May 3, 1621 – Sir Simonds D’Ewes published his political biography of Sir Francis Bacon, in which he accuses the great lawyer, scholar of “his most abominable and daring sin.” D’Ewes continued, “I should rather bury in silence than mention it, were it not a most admirable instance of how men are enslaved by wickedness and held captive by the devil.” D’Ewes accused Frances Bacon of “keeping still one Godrick, a very effeminate-faced youth, to be his catamite and bedfellow… deserting the bed of his Lady.” That same year, Bacon resigned as Lord Chancellor over accusations that he accepted payment from litigants, which, while against the law, was a widespread and accepted practice at the time. He quickly confessed to accepting payments, a confession that may have been prompted by threats to charge him with the capital offense of sodomy.
. . the favour he had with the beloved Marquis of Buckingham emboldened him, as I learned in discourse from a gentleman of his bedchamber, who told me he was sure his lord should never fall as long as the said Marquis continued in favour. His most abominable and darling sinne I should rather burie in silence, than mencion it, were it not a most admirable instance, how men are enslaved by wickedness, & held captive by the devill. For wheeras presentlie upon his censure at this time his ambition was moderated, his pride humbled, and the meanes of his former injustice and corruption removed; yet would he not relinquish the practice of his most horrible & secret sinne of sodomie, keeping still one Godrick, a verie effeminate faced youth, to bee his catamite and bedfellow, although hee had discharged the most of his other household sevants: which was the moore to bee admired, because men generallie after his fall begann to discourse of that his unnaturall crime, which hee had practiced manie yeares, deserting the bedd of his Ladie, which hee accounted, as the Italians and the Turkes doe, a poore & meane pleasure in respect of the other; & it was thought by some, that hee should have been tried at the barre of justice for it, & have satisfied the law most severe against that horrible villanie with the price of his bloud; which caused some bold and forward man to write these verses following in a whole sheete of paper, & to cast it down in some part of Yorkehouse in the strand, wheere Viscount St. Alban yet lay:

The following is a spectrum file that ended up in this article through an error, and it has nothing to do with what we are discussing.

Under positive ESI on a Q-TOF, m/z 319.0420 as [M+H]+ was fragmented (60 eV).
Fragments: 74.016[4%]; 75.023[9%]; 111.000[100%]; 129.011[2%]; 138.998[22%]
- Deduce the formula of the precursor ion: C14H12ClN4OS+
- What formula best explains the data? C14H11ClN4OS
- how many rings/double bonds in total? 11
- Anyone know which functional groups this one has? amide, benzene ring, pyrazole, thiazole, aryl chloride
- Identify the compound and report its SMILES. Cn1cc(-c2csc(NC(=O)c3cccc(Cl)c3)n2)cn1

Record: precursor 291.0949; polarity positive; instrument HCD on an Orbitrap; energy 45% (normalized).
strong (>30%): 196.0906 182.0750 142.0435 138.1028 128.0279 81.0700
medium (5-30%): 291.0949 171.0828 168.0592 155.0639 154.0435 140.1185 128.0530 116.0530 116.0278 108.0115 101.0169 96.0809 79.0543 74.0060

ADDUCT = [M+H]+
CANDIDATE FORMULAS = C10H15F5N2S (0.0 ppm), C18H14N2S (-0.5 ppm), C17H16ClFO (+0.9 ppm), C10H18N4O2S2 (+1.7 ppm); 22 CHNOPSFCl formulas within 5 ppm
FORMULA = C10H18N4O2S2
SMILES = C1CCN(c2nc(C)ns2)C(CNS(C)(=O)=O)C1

- Within this sty a *hogg doth ly,
That must be hang’d for Sodomy.
- (*alluding both to his sirname of Bacon, & to that swinish abominable sinne.)
But hee never came to anye publicke triall for this crime; nor did ever, that I could heare, forbeare his old custome of making his servants his bedfellowes, soe to avoid the scandall was raised of him, though hee lived many yeares after his fall in his lodgings in Grayes Inne in Holbourne, in great want & penurie.
At a time when moralists described gay love as “unnatural lust,” and a variety of other degrading terms, Sir Francis Bacon was the first person in the English language to use the non-stigmatizing phrase “masculine love”
May 3, 1921 – Dr. Clarence P. Oberndorf, a New York City psychoanalyst, spoke at the Annual Meeting of the Medical Society of the State of New York in Brooklyn about one of his patients, a 74-year-old Civil War veteran who suffered from depression, saying “For sixty years I have been leading a double life.” He became aware of his feelings for other men at a very early age. “He preferred rough, coarse men, like longshoremen, husky and full of vitality. These he sought at intervals, while his acquaintances knew him as a refined gentleman interested in art and literature.” He never married. Oberndorf quoted tim: “In my younger days, I used to grieve because of my affliction, but in later years I have become indifferent.”
Oberndorf’s goal was not to cure homosexuality per se. “Where treatment is undertaken for passive homoerotism in the male,” — active homosexuals, or “tops,” were not considered truly homosexual in the early 20th century — “psychoanalysis may powerfully influence the attitude of the patient toward his malady by removing some of the urgent neurotic fears which accompany the inversion. After analysis such an invert at least feels himself more reconciled to his passive homoeroticism than previously. I have had male passive homoerotics seek treatment with just such stipulations — not to be cured but to be made more content with their lives.”